So the parametric term is again the beta ' x and the non-parametric is the kernel, right?
Correct. It's called "nonparametric" because, rather than trying to fit the trend for $T$ using fixed terms like a polynomial or a spline (or cutting it into bands), you're letting the data determine the fit for you. In practice, you do still have some parameters which control how the trend is to be fitted: the bandwidth of the kernel, in this case. A large bandwidth means the fitted curve will be fairly smooth, so it won't be heavily influenced by random noise. The tradeoff is that it may oversmooth the underlying trend, meaning it could miss points where it changes slope or curvature. Conversely, a small bandwidth is more likely to pick up such features, but will also be more strongly affected by random noise.
In principle, any continuous variable that you fit in the parametric part can be replaced by a nonparametric fit. For example, you could fit a trend for age, or income, the same way as you do for $T$. This lets you capture nonlinear behaviour in a data-driven way, ie you don't have to specify what sort of behaviour in advance. You could also handle this problem by cutting the variable into bands and modelling it as a nominal variable, but this is a statistically less efficient way of doing things.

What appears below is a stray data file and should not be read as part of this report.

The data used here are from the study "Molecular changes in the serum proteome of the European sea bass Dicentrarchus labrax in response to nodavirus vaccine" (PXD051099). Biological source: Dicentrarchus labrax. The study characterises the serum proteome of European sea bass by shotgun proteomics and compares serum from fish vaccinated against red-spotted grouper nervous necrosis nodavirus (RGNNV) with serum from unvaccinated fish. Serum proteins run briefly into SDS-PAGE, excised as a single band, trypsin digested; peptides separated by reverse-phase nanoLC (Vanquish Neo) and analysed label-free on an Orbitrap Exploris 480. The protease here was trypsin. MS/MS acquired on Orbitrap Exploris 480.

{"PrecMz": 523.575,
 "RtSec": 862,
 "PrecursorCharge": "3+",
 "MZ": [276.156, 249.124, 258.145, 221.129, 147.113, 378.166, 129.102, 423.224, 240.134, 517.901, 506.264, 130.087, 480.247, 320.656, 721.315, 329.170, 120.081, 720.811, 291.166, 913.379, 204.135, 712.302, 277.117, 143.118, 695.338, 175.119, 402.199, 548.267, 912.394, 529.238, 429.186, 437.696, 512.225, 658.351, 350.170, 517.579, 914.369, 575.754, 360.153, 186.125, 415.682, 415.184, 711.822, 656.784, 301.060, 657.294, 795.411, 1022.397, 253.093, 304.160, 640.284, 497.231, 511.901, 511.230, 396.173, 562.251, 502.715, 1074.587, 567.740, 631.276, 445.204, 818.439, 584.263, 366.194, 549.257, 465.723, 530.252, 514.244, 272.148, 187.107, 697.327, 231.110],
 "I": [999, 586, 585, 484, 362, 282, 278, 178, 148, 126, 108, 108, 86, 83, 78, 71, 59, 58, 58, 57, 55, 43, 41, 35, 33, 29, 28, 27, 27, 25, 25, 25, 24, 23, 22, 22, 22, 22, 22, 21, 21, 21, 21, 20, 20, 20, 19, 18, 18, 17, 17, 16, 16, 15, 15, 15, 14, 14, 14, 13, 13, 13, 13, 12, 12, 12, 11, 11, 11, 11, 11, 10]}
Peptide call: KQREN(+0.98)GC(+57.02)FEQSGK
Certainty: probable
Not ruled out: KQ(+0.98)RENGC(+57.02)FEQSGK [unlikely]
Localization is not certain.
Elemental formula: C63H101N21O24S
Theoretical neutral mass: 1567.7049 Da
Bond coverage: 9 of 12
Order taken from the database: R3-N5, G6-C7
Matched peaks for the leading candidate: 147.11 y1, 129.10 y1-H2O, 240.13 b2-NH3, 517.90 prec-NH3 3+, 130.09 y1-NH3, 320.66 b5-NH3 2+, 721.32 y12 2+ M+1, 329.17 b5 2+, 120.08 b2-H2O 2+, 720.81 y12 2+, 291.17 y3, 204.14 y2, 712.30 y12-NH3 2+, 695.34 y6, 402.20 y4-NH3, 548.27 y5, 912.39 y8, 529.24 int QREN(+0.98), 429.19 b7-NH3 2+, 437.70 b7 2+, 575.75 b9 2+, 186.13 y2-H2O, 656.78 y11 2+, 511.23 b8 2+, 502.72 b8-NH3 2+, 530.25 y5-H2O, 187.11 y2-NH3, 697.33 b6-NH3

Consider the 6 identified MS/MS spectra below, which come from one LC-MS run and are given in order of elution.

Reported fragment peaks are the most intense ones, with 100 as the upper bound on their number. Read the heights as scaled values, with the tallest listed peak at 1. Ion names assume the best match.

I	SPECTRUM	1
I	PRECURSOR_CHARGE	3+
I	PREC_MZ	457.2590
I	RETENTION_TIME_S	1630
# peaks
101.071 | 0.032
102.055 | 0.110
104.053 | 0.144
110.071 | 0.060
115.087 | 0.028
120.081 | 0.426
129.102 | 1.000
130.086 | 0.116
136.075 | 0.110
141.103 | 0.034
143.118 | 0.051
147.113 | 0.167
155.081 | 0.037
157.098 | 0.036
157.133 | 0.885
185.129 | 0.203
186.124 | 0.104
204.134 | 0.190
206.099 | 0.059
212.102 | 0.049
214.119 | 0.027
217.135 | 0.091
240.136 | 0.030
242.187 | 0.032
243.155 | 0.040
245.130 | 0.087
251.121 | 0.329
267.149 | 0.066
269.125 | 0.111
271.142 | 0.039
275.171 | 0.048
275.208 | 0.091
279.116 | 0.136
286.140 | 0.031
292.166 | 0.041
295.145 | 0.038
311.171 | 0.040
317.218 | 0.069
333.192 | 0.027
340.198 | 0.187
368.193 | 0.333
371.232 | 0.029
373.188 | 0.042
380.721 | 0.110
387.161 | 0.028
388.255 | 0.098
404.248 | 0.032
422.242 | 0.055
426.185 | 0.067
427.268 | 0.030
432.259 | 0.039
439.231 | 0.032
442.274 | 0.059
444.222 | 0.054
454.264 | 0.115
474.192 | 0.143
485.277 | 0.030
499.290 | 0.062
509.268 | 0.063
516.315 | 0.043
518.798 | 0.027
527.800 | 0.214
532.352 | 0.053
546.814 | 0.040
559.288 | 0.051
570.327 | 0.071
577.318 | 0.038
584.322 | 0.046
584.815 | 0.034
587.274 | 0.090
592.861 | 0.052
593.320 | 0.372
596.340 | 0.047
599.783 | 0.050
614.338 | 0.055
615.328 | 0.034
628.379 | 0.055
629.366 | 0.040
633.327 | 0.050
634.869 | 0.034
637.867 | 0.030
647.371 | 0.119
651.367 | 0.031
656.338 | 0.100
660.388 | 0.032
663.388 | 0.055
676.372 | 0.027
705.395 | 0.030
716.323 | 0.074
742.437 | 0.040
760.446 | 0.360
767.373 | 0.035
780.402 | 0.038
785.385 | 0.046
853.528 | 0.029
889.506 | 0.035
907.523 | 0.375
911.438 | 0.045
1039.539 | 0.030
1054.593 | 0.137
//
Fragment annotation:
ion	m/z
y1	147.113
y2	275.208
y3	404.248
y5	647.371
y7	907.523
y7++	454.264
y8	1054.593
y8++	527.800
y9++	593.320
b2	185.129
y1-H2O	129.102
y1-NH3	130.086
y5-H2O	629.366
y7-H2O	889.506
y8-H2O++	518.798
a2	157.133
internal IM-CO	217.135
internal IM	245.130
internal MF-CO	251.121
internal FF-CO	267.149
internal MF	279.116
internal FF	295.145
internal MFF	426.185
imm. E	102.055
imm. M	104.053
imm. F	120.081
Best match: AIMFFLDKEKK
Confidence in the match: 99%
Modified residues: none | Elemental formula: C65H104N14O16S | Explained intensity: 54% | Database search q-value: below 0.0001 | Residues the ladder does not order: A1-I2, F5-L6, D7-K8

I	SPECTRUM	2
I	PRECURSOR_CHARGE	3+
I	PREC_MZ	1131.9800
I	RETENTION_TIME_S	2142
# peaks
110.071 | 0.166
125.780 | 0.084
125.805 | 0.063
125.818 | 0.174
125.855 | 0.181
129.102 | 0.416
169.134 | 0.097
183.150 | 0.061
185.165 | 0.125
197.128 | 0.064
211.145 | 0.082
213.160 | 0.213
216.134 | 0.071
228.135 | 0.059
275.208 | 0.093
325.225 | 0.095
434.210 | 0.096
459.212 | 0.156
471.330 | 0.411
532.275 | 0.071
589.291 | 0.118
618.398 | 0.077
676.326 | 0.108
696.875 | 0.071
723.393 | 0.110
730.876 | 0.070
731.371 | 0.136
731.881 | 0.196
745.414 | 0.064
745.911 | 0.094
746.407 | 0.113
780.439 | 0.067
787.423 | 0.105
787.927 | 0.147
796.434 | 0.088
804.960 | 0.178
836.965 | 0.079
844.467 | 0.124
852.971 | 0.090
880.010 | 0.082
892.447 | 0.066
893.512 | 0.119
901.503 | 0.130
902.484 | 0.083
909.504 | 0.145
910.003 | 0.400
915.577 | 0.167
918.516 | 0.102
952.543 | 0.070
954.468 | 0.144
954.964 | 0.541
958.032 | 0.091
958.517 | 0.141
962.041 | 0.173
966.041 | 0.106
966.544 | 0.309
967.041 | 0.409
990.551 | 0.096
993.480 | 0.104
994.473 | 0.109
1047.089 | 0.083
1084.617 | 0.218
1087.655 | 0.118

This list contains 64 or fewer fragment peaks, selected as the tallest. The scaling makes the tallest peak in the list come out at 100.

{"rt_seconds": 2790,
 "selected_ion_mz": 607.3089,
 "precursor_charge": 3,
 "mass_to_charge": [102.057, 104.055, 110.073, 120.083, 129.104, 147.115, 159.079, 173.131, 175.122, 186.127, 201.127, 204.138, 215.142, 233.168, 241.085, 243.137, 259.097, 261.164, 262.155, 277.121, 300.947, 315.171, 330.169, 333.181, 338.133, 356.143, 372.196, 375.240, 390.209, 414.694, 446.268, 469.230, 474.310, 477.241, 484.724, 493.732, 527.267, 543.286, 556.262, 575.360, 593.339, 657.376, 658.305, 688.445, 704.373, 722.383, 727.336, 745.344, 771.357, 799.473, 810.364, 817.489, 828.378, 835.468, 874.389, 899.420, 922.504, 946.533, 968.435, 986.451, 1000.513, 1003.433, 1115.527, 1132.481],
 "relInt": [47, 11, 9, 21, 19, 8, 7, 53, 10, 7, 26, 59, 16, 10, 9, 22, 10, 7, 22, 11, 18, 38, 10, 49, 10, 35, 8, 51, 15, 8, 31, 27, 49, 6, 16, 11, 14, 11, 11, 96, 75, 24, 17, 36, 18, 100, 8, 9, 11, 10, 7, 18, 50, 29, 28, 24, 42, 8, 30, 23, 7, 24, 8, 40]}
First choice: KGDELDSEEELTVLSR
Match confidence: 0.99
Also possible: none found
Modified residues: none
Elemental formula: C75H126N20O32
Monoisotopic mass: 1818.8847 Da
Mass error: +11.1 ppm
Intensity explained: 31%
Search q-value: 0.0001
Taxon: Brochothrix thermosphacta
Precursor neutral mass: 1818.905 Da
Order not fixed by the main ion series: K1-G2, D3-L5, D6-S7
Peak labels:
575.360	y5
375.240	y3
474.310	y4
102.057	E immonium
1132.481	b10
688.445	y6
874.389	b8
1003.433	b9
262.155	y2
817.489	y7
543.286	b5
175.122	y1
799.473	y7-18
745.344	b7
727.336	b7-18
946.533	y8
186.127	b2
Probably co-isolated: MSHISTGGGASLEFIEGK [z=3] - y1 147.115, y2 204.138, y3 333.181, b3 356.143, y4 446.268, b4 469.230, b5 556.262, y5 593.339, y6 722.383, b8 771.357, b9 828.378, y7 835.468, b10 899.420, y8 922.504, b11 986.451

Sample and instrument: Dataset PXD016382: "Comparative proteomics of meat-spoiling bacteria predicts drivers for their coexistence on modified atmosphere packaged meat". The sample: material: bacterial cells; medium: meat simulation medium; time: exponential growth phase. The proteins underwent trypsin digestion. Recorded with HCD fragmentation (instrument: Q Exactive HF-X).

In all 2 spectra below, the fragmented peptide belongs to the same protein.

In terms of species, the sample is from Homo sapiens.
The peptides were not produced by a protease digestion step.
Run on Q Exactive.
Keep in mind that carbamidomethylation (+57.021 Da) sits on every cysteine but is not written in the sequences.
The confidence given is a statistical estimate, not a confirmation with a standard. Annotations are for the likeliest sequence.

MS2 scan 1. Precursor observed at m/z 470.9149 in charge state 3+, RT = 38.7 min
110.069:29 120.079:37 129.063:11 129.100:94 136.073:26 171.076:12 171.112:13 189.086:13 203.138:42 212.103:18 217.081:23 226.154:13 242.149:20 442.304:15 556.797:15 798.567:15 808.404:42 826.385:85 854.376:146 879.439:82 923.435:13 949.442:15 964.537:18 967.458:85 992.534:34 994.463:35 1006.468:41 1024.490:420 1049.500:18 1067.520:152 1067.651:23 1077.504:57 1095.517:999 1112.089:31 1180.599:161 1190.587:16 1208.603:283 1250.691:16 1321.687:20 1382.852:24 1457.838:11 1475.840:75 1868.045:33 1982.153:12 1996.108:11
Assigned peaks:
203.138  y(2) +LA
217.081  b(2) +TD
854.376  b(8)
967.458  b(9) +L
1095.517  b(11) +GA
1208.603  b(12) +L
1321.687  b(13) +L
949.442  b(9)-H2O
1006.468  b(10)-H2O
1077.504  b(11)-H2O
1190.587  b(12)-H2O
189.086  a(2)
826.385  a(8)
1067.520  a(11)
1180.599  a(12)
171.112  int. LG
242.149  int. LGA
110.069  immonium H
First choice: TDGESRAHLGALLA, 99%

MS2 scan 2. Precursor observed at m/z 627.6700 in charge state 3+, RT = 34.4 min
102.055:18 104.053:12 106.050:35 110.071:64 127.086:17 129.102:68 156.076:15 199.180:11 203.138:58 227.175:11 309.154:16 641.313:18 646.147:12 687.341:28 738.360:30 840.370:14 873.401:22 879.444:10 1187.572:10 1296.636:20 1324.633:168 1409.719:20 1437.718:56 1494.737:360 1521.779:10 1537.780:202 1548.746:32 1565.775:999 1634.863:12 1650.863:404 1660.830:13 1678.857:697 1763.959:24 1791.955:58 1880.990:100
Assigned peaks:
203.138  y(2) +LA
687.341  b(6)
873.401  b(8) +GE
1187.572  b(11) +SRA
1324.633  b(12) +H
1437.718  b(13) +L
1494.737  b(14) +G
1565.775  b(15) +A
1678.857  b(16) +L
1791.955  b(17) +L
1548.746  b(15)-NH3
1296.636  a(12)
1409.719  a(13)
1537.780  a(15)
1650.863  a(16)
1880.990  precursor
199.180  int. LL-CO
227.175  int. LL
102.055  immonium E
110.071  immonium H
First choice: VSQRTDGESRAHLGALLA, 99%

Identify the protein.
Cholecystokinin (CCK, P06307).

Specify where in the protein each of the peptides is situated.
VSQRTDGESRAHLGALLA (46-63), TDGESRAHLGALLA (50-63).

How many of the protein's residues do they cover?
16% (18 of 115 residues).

These models are also called generalized additive models, a term which I think is more common than semiparametric modelling.